Table 2 Adverse events after 12 months of observation


The present non-interventional study in 1,729 patients observed the pharmacological treatment with ranibizumab of wet AMD under routine clinical conditions. Patients received a mean total of 4.5 injections during the 15-month study, three during the upload phase and a further 1.5 injections on average during the maintenance phase. Although most patients presented an improvement in or a stabilisation of VA, the overall treatment efficacy remains below that expected from previous controlled clinical trials.

In previous randomised trials the number of injections received by patients was considerably higher: in the CATT study, patients were treated with a mean of seven additional injections during the first year [16]. In the ANCHOR study, the mean number of ranibizumab injections administered during two years of treatment was 21.3, and in the SUSTAIN study patients received an additional 2.7 injections during the 8-month maintenance phase [9, 17].

Data from a phase IV uncontrolled, non-interventional trial cannot be compared with the results of prospective controlled phase II or III studies with accurate VA testing and motivated patients. However, the striking difference in retreatment shows that treatment in a clinical setting daily routine may differ from that applied in controlled clinical trials. Real-world data outside of a clinical trial setting suggest that a considerably lower number of patients received the number of injections required to maintain or improve VA during the maintenance phase using the previously specified retreatment criteria. It could be argued that, although patients are being examined on a regular basis, recurrence of the disease is treated too late. This may be due to the fact that the criteria for retreatment adopted from the PrONTO study are too broad to effectively treat a recurrence under a routine clinical setting. Several studies have shown that maintenance of VA is possible based upon a PRN regimen [13, 1618]. In these studies, a composite criterion was applied to assess the need for repeated injections (functional vision loss and morphologic changes of the macula and retina by OCT). Data from uncontrolled, retrospective analyses show that a PRN regimen leading to fewer than five injections in the first year are insufficient to sustain VA improvements [19, 20]. However, this treatment strategy was long regarded as sufficient and was based on a mathematical drug and disease model (involving data from the MARINA, ANCHOR and PIER studies) estimating 8.1 ranibizumab injections to be needed during the first year [21]. In a real-life setting, it seems that these retreatment criteria are not sufficient to adequately detect recurrence, as during the maintenance phase, VA only partly recovers to the same level achieved after upload therapy when measured by ETDRS charts [22].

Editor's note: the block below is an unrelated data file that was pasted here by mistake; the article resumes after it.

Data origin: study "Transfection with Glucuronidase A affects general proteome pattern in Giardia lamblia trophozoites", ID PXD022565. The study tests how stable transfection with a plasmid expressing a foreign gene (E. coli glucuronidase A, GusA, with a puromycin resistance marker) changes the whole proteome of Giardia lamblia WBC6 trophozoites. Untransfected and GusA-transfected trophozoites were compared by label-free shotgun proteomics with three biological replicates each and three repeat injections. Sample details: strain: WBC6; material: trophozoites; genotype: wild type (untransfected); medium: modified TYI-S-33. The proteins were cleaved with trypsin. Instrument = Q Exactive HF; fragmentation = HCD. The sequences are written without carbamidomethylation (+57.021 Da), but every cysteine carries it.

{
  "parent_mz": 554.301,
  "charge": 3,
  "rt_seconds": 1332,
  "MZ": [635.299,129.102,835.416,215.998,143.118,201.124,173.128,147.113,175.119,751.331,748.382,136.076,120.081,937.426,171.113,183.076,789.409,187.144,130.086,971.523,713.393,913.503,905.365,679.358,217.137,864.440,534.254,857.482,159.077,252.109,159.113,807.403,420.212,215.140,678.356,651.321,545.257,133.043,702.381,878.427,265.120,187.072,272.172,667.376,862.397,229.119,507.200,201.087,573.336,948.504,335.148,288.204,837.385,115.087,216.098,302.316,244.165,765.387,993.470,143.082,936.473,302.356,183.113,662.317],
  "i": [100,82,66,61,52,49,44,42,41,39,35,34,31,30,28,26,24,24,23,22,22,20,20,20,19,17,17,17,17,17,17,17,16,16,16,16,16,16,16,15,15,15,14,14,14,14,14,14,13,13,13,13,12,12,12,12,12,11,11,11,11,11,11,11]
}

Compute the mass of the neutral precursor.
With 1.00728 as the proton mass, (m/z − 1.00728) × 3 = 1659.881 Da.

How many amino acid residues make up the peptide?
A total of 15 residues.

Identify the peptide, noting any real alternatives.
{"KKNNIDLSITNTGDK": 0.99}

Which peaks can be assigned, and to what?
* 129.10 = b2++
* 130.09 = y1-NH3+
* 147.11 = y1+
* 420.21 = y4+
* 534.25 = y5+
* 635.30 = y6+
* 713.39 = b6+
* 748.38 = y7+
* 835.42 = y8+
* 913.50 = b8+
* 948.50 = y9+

One reason for the comparably low overall development of VA in this study might, therefore, be the fact that most of the patients received clinical examination using decimal VA testing. As retreatment is based upon a five-letter decrease of VA, the standard VA testing using decimal VA charts might not be sensitive enough to detect recurrence early enough [23]. Additionally, clinical studies are usually based upon VA testing using the ETDRS charts allowing a more sensitive assessment of the development of VA. Usually, the change in VA in clinical trials is reported in letters while the VA increase in this study is primary recorded using the Snellen VA testing.

Another reason, which may contribute to the overall late detection of recurrences, might be the fact that only a small number of patients (n = 71) received OCT examinations during maintenance phase assessments. It has been shown that changes indicating a recurrence of wet AMD can be seen upon close spectral domain (SD)-OCT examination before deterioration of VA [13, 18, 21, 24] and recent studies such as CATT are based upon OCT retreatment-criteria. Following this, the ophthalmologic societies (DOG, BVA and the German Retina Society [RG]) recently recommended implementation of morphologic criteria for re-injection (i.e., new haemorrhage, findings from morphologic criteria on OCT) which are more sensitive to changes in the retina than functional criteria [10]. However, at the time of the study, these retreatment criteria were not present, thus, only a minority of the patients were examined by OCT.